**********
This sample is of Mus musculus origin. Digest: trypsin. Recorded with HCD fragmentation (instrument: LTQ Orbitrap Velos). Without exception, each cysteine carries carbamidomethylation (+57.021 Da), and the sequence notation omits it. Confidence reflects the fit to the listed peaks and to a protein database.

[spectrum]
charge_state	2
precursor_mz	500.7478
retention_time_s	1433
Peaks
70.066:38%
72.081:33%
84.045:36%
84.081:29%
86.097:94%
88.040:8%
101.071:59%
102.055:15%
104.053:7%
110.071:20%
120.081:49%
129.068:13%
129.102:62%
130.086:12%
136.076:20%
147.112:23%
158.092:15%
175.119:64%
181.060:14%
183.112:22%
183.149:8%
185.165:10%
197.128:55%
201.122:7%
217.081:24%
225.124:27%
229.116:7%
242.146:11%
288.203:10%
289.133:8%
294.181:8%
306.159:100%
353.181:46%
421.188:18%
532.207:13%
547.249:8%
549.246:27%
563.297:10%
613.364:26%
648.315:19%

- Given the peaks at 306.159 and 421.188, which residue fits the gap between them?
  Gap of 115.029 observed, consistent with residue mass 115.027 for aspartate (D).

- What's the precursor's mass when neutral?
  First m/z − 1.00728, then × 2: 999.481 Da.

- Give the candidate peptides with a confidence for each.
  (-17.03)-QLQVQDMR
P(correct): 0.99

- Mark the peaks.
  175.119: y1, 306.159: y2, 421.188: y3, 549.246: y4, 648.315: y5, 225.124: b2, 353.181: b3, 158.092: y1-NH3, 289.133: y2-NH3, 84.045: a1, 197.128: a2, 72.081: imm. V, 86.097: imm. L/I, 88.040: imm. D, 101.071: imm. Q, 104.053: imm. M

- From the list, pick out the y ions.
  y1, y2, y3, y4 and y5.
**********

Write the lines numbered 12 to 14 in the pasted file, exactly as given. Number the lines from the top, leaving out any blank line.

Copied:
88.040:8%
101.071:59%
102.055:15%